This Blog is all about Led Zeppelin and making every known concert bootleg spanning their 1968 to 1980 live
available. I am a HUGE fan and I know how hard it is to find some of these concerts! That's why I want to help others in finding these historic shows! Any Led Zeppelin concert you want RIGHT HERE!!! These shows are a time machine into the past that allow us people of today to enjoy the Led Zeppelin experience in true, raw form, straight from the tapers! I believe everyone should be able to enjoy these shows! And I really appreciate all of the Tapers who made these shows available!!!
On the right side of the blog is the Concert Date Archive containing every concert date performed by Zep in yearly order, when you click on any date it takes you to probably the most popular bootleg for that show. Below that is the Post Archive, Special Thanks and links to other popular bootleg sites. On the left side of the blog is a Video Archive section containing everything there is of live footage of Zep (DVD's, 8MM and Fan Footage) And below that is the Lossless section.
Every concert I post will contain a link to download the concert. I use Mega to upload and make available for download. You do not have to install anything from Mega to download shows, just make sure that when you go to download a show, click on
"Continue Slower Browser Download" (Click HERE for preview) Also, You can only use Mega if you are using Mozilla Firefox or Google Chrome. Internet Explorer will not let you use Mega for some reason.
If you have any problems at all, just leave a comment and I will help you ASAP. I hope you enjoy! LONG LIVE LED ZEPPELIN!!!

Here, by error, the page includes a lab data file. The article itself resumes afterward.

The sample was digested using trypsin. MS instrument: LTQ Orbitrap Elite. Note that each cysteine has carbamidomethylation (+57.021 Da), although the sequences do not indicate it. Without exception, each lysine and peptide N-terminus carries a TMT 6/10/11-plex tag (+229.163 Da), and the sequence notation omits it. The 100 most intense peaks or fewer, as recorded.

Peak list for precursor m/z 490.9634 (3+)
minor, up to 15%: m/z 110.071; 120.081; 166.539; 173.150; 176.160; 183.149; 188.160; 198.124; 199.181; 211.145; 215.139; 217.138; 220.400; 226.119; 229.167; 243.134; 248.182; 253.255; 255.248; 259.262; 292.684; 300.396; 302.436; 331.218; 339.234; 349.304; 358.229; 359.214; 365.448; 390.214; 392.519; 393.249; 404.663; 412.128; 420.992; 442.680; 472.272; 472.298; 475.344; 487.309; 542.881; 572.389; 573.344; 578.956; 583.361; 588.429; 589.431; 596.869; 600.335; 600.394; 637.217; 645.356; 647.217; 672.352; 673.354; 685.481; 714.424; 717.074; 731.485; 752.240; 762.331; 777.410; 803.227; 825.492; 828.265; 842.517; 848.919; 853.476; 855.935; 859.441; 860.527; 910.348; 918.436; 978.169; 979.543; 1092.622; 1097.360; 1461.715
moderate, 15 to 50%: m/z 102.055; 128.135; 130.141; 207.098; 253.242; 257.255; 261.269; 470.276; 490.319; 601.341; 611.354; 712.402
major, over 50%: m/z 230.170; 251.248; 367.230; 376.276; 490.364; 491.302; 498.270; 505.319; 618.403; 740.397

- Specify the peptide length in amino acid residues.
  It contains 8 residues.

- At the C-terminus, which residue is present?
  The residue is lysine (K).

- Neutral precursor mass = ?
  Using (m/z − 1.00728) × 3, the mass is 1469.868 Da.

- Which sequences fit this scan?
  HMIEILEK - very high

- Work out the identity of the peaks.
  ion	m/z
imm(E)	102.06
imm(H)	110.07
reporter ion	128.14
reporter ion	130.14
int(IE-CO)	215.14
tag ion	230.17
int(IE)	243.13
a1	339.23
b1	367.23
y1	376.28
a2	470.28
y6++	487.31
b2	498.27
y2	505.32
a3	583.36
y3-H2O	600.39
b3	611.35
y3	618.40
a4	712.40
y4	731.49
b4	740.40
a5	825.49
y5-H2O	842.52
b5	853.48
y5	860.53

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Tuesday, September 22, 2015

1975.02.08 Led Zeppelin The Spectrum Philadelphia The Spectrum

Led Zeppelin
The Spectrum Philadelphia
The Spectrum

Here is the link
 01. Rock And Roll
02. Sick Again
03. Over The Hills And Far Away
04. In My Time Of Dying
05. The Song Remains The Same
06. The Rain Song
07. Kashmir
08. No Quarter
09. Trampled Underfoot
10. Moby Dick
11. Dazed And Confused
12. Stairway To Heaven
13. Whole Lotta Love
14. Black Dog
15. Heartbreaker

Plant's voice has pretty much healed while Page's finger has definitely healed! The performance doesn't crawl like other 1975 shows, it runs! Trampled Underfoot is proof of this. Plant adds a few new lyrics to The Song Remains The Same and at the start of The Rain Song. Page enters late for the bow section in Dazed And Confused but ends the song with a new riff. Whole Lotta Love is an abbreviated version without the middle section. It goes straight into Black Dog with Plant singing most of its original lyrics. This show is also the one where rowdy audience made its appearance that caused Robert comments: "Can we advocate that people stay in their seats? It's not very pleasant to see situations like that right under your nose, so can we all keep cool!"

A cut in the tape during the first verse of Rock and Roll leaves us near the beginning of the guitar solo as the tapers fumbles with his equipment. In My Time of Dying is incredibly powerful. Plant's voice is finally showing signs of improvement. The crowd erupts as Page blazes through The Song Remains the Same, prompting Plant to exclaim "take it easy!" Following The Rain Song, he asks the rowdy crowd "can we advocate that people please stay in the seats?" No Quarter is fantastic. The instrumental section is an epic journey. Page shreds wildly through the guitar solo during Trampled Underfoot.